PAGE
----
Ferroalloys prices in the European market continued to rise in May, with some segments showing notably higher growth dynamics than in April. Among the fundamental reasons for this was an unprecedented jump in prices for all types of steelmaking raw materials, above all iron ore, as well as high levels of steelmaking recovery in all key regions - China, the US and the EU.
By mid-May iron ore prices in the global market, driven by record GDP growth and steel production in China, had jumped 22%, surpassing the previous record reached in the final weeks before the collapse of steel markets in June 2008. In the second half of May, raw material prices went down, albeit at a more moderate-than-expected pace, as reflected in ferroalloy prices.
Ferroalloy prices in both global and European markets continue to be supported by the consuming industry. As global economies emerge from the severe lockdowns imposed as part of the fight against the global pandemic, the rate of steelmaking recovery is outpacing even the most optimistic forecasts. In April, steel output in Asia rose by 19% YoY, in the EU by 43% and in North America by 10%.
Manganese and Silicon
Appealing to delays in material shipments from Malaysia due to the Suez Canal blockade, as well as outpacing price increases in the US, ferrosilicon suppliers (75% Si min, 1.5% Al max) in Europe continued to increase offer prices in May. For the most part, the increase in quotations was taken up by end-users. The weighted average FeSi price index on the Metalshub trading platform rose by 4%, confidently breaching the €1,630/mt FCA. In the second half of the month, however, the price increase came to a halt.
Manganese alloy prices in Europe were also on the rise in May, supported by steady demand and some spot market shortages. As before, several producers (according to some traders) were holding back material, fuelling the rush. The weighted average price index for high-carbon ferromanganese (75% Mn min, 8.5% C max, 0.25% P max) on Metalshub rose 6% in May. The SiMn price index (65% Mn min, 16% Si min) jumped by 11%, primarily due to a similar trend in the US, which is an alternative market to Europe for some producers.
Strong demand in China and another round of freight rate increases led to a rise in European manganese metal prices. The weighted average price index for manganese metal flakes on Metalshub rose by 5.5% in May.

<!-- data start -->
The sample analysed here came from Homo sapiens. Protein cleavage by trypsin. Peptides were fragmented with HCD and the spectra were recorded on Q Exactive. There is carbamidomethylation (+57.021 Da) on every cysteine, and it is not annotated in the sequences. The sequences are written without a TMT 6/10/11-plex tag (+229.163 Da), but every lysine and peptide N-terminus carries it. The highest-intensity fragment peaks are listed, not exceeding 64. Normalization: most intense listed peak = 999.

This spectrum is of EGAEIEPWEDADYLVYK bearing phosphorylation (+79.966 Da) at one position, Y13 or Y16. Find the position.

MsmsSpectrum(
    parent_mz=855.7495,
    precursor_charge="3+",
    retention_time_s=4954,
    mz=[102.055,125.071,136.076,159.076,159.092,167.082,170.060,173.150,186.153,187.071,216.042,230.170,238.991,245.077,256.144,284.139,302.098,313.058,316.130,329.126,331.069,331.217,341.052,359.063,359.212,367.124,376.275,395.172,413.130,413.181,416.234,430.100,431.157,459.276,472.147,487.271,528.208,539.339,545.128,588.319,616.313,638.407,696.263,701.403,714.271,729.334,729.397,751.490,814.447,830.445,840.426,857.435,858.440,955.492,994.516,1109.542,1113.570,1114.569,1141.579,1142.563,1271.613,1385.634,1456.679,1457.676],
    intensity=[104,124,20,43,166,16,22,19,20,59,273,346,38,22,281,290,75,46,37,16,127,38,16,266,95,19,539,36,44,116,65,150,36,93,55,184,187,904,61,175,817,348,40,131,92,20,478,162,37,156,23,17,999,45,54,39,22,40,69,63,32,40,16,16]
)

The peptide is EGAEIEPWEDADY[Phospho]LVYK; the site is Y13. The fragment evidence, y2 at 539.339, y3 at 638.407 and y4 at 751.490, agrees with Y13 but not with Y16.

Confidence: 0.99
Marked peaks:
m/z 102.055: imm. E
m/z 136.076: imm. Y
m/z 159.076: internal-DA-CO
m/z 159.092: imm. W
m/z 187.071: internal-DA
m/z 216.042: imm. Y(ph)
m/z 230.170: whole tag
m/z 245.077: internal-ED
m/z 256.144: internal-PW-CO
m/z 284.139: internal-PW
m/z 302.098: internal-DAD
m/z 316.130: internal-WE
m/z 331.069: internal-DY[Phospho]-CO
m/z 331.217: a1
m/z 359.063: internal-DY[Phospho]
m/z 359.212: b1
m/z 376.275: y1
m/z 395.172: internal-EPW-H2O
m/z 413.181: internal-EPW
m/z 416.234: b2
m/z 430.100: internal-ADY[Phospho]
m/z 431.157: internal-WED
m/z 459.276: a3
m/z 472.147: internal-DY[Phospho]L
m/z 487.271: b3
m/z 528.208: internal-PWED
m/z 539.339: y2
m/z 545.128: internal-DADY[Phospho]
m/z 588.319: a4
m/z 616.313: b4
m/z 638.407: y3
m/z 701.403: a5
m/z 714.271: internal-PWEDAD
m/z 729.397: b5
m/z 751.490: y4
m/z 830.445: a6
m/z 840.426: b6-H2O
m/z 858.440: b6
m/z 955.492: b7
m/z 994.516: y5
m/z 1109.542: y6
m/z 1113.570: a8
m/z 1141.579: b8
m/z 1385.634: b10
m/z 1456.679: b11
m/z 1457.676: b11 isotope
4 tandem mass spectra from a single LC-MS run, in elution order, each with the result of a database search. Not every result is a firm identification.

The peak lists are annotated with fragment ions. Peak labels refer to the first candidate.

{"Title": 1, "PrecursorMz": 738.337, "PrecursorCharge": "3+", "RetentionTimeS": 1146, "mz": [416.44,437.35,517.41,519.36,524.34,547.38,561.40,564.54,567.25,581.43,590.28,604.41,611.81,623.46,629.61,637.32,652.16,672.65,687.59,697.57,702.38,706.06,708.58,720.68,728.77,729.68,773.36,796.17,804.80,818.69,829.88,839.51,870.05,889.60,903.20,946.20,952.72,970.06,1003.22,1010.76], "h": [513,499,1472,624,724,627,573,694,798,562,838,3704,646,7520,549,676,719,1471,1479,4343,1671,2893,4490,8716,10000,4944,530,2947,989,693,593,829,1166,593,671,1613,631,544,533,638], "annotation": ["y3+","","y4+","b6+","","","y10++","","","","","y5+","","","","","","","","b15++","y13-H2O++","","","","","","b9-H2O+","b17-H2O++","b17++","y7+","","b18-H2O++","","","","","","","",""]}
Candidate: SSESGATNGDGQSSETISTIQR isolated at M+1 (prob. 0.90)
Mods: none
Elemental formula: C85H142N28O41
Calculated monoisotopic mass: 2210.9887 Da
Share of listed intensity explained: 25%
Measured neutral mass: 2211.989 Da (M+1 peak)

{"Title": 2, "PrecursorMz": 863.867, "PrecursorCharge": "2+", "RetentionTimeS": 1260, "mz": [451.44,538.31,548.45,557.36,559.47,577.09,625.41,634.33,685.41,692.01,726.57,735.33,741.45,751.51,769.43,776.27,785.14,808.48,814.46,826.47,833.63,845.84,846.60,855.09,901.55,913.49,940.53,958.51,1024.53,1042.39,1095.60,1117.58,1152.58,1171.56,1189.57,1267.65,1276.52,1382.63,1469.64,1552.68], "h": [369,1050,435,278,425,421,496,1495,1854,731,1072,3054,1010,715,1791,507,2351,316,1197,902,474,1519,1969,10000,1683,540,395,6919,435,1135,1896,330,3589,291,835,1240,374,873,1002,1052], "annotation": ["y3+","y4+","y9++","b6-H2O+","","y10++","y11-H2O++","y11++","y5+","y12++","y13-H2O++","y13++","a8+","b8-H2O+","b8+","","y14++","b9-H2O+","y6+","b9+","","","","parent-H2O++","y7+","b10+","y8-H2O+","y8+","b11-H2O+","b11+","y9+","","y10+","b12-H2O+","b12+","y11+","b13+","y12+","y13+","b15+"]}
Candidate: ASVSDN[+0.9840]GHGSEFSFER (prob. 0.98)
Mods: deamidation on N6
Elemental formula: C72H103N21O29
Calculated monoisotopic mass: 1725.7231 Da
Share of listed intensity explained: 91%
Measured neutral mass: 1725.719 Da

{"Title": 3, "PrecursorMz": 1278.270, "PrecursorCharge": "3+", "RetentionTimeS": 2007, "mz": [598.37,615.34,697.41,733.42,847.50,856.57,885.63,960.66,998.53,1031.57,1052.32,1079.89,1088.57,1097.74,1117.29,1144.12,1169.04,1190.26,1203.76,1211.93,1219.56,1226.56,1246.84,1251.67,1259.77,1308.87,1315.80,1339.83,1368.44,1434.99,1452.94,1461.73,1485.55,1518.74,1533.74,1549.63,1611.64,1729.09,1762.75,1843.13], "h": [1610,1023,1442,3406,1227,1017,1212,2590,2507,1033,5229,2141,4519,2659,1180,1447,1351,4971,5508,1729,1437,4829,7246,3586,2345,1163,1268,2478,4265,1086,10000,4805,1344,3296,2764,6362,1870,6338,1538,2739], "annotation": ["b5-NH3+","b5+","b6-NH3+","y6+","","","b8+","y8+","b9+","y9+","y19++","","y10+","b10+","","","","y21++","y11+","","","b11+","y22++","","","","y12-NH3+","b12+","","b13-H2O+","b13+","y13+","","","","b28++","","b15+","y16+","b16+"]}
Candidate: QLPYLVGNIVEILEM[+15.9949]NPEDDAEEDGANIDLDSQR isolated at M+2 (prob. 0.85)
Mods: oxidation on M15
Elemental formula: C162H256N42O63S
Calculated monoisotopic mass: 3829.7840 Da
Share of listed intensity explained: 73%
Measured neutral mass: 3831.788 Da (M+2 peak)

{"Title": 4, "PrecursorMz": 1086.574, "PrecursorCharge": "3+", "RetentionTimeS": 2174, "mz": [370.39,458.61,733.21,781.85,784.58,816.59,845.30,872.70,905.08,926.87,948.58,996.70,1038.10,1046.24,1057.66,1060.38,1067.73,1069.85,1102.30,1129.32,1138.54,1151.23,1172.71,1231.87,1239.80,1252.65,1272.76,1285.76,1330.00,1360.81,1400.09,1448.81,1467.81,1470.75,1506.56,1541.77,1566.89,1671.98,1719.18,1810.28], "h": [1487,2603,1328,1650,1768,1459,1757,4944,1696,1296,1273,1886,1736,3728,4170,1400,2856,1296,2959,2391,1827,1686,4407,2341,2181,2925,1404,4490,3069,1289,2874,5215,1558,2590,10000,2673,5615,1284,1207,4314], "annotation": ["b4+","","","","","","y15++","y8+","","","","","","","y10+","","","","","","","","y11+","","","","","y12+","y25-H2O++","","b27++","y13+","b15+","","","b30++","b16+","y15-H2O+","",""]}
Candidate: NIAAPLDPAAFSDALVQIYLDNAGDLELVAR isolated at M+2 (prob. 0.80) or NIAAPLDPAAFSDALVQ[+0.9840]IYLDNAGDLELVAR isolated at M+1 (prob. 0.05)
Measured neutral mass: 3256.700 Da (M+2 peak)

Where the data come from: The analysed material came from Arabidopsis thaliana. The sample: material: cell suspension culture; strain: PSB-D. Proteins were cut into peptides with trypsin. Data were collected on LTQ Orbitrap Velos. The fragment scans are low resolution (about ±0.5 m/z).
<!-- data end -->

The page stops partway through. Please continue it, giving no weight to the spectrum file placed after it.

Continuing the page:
Molybdenum, Vanadium and Chrome
European ferromolybdenum prices moved steadily upwards in May, with the price increase accelerating sharply in the third week of the month. Following a similar trend in China, triggered by a rise in molybdenum oxide prices, FeMo quotations on the European market have soared. The weighted average ferromolybdenum price index on the Metalshub platform soared by 8% WoW and almost 22% MoM, confidently breaking through at 32.5 USD/kg Mo. The price of FeMo is the highest since Metalshub started tracking the index in January 2020. In addition to rising prices in China, market participants attributed the rise in ferromolybdenum quotations to delayed shipments from South America (Peru and Chile are the leading suppliers of molybdenum to the global market).
Higher raw material prices also pushed up ferrovanadium prices on the European market in May. The weighted average Metalshub FeV price index rose by 5%. According to market participants in China, the main driver of the global vanadium market, domestic prices have reached the peak and a pullback in quotations is most likley in the near future.
The chrome alloys segment has also seen a price increase. Market participants noted stable demand for chrome products in Europe, as well as ferroalloys' appreciation in China, as the main factors contributing to the price increase. On the Metalshub trading platform, the weighted average price index for high-carbon ferrochrome rose 6% in May.
About the Metalshub Price Index.
The Metalshub price indices are solely based on real transactions, bids and offers from the digital Metalshub platform, which is a fundamental shift in price reporting. The information is collected automatically without any journalistic work, e.g. telephone calls to market participants. This methodology minimises the risk of price manipulation and ensures a more robust picture of real market prices.
Weekly price indices for the following metals are currently available:
High Carbon Ferrochrome (HCFeCr)
Low Carbon Ferrochrome (LCFeCr)
High Carbon Ferromanganese (HCFeMn)
Manganese Metal Flakes (Mn Met Flakes)
Nickel Briquettes (Ni briqs)
Nickel Cut Cathodes 4x4 (Ni 4x4)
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